Corporate buyers are back with a vengeance after years of being at a significant competitive disadvantage relative to private equity groups flush with cheap debt and the ability to over-leverage deals to justify higher and ever higher valuations. While the market uncertainty has certainly made everyone more cautious, many companies have responsibly maintained conservative balance sheets and are actively seeking acquisition opportunities. You can expect a more thorough and lengthy diligence process, but the strategic buyers are often the most attractive and viable liquidity event available for most sale candidates in today’s market. Most sellers should now focus their efforts on well capitalized strategic buyers to achieve the most favorable outcome for shareholders.

Private equity groups are down but not out
Typically, private equity groups (PEGs) seek significant debt leverage on their equity investment to achieve higher equity returns. With the unprecedented collapse of the debt markets, there is little to no debt available for a typically structured PEG transaction. However, some PEGs specialize in full capital structure solutions, essentially underwriting their own debt for the deal. These PEGs are especially attractive in today’s market. Many of these full-capital-solution PEGs are understandably looking to capitalize on their unique advantage by acquiring companies at lower deal valuations, so they are not likely to outbid a well capitalized strategic buyer. At the same time, many traditional PEGs are still flush with cash and need to put the money to work, so they are accepting lower returns and are pursuing deals with more conservative capital structures. While PEGs are less aggressive on valuations across the board, they should still be approached by most sellers and included in any sales process intended to maximize valuation. Don’t count out the PEG world entirely, but at the moment, the smart sellers are focused more intently on well capitalized strategic buyers.

Create a competitive environment
The primary function of an investment banker is to identify all the likely potential buyers for a company, both strategic and financial, and then create a competitive environment whereby you are able to achieve the best possible transaction for your company by comparing various alternative proposals simultaneously. The best transaction usually involves numerous factors that are specific to each seller, but will generally include price, terms (cash, stock, earnouts, etc.), certainty of closure, cultural fit, and many times other qualitative factors. The sales process is part art and part science, and the experience of your investment banker is critical to achieving the optimal outcome. You should carefully evaluate the expethem, and be sure to ask for client references. Occasionally, a one-off negotiated sale can achieve an optimal outcome, but more often than not, a professional process run by an experienced investment banker will yield far superior results.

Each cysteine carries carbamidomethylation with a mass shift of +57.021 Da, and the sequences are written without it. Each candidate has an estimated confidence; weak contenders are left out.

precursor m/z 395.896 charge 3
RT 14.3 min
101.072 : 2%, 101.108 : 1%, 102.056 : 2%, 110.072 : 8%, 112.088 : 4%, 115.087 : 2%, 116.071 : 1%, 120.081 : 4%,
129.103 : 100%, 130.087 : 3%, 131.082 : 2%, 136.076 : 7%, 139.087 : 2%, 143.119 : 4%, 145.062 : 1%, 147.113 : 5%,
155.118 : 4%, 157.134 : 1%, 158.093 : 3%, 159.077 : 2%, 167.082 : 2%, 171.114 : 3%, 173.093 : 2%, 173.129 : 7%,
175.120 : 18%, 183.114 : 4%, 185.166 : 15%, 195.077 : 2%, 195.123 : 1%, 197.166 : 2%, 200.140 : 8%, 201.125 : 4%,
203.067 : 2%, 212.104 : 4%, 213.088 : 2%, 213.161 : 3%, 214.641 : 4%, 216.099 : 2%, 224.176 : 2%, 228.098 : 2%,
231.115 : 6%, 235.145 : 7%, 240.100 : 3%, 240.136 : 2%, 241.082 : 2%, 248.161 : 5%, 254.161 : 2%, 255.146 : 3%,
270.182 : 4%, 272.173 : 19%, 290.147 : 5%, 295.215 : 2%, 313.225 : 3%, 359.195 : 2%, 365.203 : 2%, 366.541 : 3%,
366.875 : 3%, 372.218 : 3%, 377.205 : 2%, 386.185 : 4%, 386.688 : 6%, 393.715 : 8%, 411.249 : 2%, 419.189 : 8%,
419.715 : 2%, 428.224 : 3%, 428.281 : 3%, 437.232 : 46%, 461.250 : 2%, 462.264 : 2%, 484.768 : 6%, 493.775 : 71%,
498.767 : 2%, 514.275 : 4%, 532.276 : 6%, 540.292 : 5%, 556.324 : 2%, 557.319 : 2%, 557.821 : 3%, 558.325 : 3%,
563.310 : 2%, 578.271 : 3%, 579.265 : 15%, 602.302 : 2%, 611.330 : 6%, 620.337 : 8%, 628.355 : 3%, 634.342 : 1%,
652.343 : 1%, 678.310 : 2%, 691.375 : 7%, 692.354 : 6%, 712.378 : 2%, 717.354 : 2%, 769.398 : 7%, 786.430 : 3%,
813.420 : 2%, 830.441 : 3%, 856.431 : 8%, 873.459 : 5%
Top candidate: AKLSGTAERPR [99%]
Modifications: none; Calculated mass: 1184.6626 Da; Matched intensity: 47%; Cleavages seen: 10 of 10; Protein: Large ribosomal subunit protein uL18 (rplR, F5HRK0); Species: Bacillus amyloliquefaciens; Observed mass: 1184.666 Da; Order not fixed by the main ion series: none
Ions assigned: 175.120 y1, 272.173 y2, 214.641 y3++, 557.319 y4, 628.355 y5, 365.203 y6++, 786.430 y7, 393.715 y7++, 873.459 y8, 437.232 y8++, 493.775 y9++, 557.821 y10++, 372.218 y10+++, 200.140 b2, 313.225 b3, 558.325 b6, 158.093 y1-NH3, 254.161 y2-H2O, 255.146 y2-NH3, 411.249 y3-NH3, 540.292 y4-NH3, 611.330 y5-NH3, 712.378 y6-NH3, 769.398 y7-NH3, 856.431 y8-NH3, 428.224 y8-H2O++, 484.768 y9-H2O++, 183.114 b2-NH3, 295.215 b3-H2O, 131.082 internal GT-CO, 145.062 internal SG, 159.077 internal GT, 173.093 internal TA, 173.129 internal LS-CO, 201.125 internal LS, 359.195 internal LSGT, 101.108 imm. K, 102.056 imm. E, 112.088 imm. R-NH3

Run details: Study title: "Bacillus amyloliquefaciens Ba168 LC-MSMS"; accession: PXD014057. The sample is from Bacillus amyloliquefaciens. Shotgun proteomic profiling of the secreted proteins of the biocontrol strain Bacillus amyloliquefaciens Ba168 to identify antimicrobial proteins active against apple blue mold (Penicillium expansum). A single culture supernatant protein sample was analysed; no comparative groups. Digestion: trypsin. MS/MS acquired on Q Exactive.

Create value with pro-forma “add-backs”
The primary valuation metric in most deals is a valuation multiple based upon earnings before interest, taxes and depreciation (EBITDA). Most buyers are willing to give credit for reasonable pro-forma “add-backs” to EBITDA. If you raise your EBITDA, the purchase price is raised correspondingly by a factor of the purchase multiple (every dollar you gain here can add $5, $6 or $7 to the purchase price). This can be a huge value creator, and can increase the valuation achieved for your company by 10 percent to 30 percent in most cases compared to relying on Generally Accepted Accounting Principles (GAAP) EBITDA. A professional investment banker is well versed in the types of issues that can effectively be positioned for “add-back” credit. These typically involve one time or unusual expenses, investments that GAAP won’t allow you to capitalize, excess salary draws (salary that should be viewed as dividends), M&A process costs, and certain legal costs, among others. This is another area where a good investment banker can add significant value to a transaction by providing good advice identifying and negotiating for these items and not leaving any economic value on the table.

Run your business and leverage your advisors
Letters of intent, or LOIs, are almost always non-binding; you don’t get your check until the deal closes. It can be a long and frustrating process managing the due diligence and documentation process, often taking between 8 to 12 weeks and hundreds of hours of time that can be a serious distraction from running your business. Make sure you have a point person on the management team to coordinate, and most importantly leverage off your legal advisors and investment bankers throughout the process. Good lawyers and investment bankers can take a good portion of this burden off your shoulders and leave you more time to run your business. This is critical. If the interim financial results of your business suffer as a result of your management team being distracted, this can sideline your deal or at the very least result in a downward renegotiation of valuation. Run your business, run your business, run your business. Nothing is more important.